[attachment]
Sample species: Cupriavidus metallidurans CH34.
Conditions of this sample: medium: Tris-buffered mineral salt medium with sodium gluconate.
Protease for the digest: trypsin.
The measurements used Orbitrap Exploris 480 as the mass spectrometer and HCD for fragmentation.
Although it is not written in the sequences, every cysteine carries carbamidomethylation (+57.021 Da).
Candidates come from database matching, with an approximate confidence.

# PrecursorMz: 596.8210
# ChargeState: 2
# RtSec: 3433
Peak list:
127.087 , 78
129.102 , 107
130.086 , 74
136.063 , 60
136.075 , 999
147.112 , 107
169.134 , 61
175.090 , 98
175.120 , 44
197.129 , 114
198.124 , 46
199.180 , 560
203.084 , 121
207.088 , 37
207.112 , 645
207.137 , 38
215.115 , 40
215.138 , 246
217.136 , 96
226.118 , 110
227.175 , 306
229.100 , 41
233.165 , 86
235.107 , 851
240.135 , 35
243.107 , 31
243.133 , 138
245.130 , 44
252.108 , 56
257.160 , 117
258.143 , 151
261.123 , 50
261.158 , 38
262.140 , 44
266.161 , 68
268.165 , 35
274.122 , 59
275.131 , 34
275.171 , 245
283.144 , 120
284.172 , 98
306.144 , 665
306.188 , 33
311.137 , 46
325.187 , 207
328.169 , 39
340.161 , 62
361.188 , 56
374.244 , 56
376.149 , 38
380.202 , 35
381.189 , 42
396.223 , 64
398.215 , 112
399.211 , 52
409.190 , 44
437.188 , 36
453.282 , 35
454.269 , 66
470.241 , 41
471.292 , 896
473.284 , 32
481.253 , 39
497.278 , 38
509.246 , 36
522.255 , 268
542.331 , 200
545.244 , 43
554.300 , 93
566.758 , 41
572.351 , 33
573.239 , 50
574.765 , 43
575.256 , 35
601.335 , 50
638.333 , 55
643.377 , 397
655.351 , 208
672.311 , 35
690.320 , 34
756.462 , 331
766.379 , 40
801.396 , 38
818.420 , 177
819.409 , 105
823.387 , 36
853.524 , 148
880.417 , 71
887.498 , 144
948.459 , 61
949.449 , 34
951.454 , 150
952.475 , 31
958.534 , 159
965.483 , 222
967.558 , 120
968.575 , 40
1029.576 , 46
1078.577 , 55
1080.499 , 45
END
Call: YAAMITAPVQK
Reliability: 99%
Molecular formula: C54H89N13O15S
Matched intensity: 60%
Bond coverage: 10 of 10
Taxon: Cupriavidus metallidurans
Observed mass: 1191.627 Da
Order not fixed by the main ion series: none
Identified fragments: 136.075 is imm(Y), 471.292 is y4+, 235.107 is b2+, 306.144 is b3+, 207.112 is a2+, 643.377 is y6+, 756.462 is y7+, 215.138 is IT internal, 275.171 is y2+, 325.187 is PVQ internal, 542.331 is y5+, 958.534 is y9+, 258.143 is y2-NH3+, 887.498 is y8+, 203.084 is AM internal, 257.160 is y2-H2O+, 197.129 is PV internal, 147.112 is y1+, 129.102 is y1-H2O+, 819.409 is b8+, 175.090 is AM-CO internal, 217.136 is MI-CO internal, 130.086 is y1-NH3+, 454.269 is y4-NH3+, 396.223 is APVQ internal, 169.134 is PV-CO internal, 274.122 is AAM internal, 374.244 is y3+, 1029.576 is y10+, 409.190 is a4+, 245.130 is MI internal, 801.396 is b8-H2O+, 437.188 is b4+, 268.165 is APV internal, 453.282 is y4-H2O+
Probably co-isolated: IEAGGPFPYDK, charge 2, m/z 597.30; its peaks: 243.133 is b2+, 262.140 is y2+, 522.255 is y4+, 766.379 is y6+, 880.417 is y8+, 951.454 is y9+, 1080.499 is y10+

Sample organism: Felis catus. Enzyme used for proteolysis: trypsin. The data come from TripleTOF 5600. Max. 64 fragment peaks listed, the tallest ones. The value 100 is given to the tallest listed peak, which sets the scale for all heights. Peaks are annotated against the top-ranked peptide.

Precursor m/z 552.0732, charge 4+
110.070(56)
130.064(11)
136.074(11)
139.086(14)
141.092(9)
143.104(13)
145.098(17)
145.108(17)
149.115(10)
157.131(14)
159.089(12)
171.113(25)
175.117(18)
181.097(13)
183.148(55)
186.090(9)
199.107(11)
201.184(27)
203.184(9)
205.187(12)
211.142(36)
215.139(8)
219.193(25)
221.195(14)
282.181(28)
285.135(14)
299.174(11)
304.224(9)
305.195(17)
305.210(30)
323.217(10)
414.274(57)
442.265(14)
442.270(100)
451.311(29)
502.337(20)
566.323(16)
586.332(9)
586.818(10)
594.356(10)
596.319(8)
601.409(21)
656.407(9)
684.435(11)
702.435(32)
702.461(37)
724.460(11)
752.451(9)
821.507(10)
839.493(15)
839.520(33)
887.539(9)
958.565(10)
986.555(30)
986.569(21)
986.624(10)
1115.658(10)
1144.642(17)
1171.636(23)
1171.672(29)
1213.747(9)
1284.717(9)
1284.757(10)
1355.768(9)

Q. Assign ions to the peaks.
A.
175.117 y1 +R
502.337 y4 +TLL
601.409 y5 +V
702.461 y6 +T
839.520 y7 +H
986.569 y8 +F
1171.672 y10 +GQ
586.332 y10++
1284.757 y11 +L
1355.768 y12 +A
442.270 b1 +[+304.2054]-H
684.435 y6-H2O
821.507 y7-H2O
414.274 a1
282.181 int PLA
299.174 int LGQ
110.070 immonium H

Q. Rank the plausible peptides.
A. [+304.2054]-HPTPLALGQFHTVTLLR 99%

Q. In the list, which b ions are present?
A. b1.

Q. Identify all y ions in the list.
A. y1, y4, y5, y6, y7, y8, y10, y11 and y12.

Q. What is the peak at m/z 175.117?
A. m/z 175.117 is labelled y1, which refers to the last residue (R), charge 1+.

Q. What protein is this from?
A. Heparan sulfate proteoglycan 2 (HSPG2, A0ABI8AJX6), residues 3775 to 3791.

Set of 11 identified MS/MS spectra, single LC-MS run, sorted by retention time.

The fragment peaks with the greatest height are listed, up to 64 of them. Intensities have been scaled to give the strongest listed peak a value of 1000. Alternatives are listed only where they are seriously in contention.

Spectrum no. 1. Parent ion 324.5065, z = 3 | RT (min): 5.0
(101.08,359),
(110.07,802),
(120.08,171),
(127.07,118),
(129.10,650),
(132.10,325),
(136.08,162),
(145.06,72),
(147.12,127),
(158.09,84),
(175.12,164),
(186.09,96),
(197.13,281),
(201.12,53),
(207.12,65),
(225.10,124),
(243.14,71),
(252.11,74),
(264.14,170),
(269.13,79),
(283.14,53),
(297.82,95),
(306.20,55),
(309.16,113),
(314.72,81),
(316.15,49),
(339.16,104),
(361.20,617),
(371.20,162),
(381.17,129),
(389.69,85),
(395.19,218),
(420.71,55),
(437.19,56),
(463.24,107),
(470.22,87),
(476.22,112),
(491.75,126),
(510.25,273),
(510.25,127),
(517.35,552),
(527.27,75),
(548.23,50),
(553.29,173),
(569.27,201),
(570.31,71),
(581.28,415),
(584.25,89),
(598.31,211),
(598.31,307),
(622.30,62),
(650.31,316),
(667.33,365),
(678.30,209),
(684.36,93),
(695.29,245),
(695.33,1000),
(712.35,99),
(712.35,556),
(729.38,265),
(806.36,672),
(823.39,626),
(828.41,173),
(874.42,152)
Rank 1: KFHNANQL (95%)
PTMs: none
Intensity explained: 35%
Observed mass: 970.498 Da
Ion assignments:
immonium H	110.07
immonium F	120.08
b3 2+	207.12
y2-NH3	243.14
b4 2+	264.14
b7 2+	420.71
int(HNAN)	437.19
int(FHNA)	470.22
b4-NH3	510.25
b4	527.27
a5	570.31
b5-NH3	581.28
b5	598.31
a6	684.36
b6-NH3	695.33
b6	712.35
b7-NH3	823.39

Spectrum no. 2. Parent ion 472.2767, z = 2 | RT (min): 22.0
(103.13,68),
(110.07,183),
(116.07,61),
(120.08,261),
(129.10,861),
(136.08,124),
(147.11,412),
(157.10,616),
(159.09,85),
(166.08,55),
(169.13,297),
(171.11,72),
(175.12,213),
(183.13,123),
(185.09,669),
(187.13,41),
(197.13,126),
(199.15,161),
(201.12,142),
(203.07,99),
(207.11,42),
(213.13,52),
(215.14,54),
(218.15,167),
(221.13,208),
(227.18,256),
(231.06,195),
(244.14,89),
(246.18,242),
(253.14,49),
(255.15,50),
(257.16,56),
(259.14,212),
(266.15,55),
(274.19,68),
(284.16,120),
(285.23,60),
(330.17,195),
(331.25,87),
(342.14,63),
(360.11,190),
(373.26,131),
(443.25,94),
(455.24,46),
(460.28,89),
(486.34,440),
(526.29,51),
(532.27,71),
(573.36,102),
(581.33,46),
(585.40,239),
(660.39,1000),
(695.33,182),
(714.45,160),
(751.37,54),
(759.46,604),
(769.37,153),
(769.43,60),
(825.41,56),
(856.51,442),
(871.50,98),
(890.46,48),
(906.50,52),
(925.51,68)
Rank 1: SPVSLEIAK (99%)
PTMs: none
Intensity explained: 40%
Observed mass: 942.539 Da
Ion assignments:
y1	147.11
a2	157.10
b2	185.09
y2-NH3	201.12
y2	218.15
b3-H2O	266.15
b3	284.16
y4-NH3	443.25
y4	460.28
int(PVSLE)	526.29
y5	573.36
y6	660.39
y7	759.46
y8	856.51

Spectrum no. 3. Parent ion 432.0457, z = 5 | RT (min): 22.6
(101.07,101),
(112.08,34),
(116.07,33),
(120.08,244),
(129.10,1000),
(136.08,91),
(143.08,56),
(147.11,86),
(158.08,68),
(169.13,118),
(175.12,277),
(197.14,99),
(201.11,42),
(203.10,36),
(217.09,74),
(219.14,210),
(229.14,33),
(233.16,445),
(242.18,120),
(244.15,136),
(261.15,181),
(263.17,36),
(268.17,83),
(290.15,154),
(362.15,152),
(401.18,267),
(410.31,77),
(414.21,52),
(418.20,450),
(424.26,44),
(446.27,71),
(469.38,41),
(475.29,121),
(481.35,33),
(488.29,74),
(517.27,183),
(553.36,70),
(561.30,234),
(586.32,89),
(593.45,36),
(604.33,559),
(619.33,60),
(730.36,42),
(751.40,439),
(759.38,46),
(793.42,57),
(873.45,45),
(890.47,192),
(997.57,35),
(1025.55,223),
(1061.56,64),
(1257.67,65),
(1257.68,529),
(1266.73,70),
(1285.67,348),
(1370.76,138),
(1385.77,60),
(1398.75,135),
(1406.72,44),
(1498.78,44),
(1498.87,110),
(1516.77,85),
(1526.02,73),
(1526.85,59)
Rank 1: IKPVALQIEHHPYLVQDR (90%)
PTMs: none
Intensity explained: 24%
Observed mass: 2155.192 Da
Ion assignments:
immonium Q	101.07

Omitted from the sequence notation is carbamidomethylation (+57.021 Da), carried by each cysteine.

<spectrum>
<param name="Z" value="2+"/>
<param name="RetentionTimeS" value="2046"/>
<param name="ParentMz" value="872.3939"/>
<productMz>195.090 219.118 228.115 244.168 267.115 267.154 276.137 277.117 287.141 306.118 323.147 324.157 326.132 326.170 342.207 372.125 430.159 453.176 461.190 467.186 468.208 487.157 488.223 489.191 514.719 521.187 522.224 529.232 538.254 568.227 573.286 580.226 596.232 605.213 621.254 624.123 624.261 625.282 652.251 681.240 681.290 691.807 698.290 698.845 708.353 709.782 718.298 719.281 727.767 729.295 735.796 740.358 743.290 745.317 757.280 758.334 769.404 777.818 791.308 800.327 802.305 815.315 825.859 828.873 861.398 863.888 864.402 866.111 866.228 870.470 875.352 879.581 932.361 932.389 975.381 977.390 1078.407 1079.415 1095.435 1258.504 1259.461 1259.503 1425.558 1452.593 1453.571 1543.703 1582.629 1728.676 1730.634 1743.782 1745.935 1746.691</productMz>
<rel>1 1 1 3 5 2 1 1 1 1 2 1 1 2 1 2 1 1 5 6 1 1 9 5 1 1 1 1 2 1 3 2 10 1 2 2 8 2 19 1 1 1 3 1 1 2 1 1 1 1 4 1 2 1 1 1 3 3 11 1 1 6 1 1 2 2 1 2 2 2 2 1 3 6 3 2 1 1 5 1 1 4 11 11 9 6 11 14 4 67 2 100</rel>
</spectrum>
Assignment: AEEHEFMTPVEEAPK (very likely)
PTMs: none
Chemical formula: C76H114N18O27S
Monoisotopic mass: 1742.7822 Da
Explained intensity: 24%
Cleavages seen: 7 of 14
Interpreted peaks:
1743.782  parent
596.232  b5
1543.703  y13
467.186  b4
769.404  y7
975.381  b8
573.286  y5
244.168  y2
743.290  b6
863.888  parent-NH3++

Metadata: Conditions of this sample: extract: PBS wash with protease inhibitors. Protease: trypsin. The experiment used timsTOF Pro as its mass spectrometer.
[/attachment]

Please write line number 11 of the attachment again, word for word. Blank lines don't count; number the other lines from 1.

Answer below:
127.087 , 78